Turkey’s Erdogan dismisses US calls to ditch Russian kit
Turkish President Recep Tayyip Erdogan has dismissed a US proposal to ditch its Russian S-400 missile defences, saying the suggestion infringes on Turkey’s sovereign rights.
The strongman president told broadcaster NTV that Donald Trump urged him to scrap the S-400 systems, which began arriving in July.
Erdogan said he and Trump “can work together to finish Islamic State and bring peace to Syria. The most reliable US partner in the region to do this is Turkey.”
In response, the US has banned sales of 110 F-35 supersonic fighter jets to Turkey and removed it from a multinational manufacturing programme for the plane.
Erdogan said he saw a much more positive approach to the F-35 issue from Trump.
He said Turkey was willing to purchase Washington’s Patriot air defence systems. The populist president said he and Trump were engaged in “sincere efforts” to resolve their disputes, which have recently centred on the Syrian civil war. Turkey’s incursion into Syria last month displaced Syrian Kurdish forces that until recently fought with US personnel against Islamic State militants.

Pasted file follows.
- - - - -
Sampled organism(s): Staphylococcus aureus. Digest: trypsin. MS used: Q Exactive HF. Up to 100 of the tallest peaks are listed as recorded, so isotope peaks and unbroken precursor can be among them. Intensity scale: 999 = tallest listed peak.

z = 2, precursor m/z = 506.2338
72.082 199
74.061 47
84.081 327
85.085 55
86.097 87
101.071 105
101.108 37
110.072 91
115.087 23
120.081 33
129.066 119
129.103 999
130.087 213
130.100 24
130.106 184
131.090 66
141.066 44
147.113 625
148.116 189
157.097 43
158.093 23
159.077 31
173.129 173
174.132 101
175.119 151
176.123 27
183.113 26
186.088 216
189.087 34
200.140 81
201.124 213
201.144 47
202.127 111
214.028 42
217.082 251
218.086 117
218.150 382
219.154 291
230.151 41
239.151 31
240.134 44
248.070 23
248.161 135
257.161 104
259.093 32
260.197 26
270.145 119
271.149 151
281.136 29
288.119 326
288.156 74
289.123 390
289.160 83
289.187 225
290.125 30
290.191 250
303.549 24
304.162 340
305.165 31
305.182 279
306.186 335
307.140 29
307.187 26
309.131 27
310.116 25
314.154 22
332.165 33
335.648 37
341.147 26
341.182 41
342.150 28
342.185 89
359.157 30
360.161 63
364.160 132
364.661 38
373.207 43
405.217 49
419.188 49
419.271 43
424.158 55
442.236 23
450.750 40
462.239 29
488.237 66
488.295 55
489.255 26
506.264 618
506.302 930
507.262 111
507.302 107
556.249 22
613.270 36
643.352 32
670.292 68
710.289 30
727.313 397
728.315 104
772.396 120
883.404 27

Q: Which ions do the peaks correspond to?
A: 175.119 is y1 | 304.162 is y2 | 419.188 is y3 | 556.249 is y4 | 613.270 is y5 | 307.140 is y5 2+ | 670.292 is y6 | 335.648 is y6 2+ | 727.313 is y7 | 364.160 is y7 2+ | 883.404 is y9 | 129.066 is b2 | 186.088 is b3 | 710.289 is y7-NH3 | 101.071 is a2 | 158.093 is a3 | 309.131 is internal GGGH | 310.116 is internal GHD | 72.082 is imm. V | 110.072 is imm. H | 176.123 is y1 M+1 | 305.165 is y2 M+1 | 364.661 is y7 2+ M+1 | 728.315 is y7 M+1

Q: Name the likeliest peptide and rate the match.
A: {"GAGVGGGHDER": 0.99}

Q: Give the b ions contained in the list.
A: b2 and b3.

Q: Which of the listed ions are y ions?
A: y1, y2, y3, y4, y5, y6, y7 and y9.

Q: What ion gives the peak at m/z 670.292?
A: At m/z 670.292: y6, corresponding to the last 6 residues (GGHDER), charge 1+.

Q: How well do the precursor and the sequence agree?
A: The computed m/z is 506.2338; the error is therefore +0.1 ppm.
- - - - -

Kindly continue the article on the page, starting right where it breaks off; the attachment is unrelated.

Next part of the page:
“We told them we can purchase the Patriots too. We regard the proposal to completely remove the S-400s as meddling in our sovereign rights,” Erdogan told the Turkish media. “There can be no question of us leaving the S-400s and turning toward the Patriots.
“I want both America and Russia to be my friend. All our efforts are geared toward that.”
Erdogan said he returned an October 9 letter from Trump calling for Erdogan to show restraint in Syria. Trump reportedly wrote: “Don’t be a tough guy. Don’t be a fool!”
Erdogan said the tycoon turned populist did not react when he handed him back the letter.
David Petraeus, a former CIA director, said Turkey’s recent behaviour was “deeply concerning” but the US must work to mend strained relations.
“Turkey is a very, very important country to Nato, it is very geostrategically important in its positioning and a variety of different ways. It played an important role as a base for our aircraft and other assets in the region, so again I hope this can be resolved,” the former commander of operations in Iraq and Afghanistan added.
An F-35. Picture credit: Wikimedia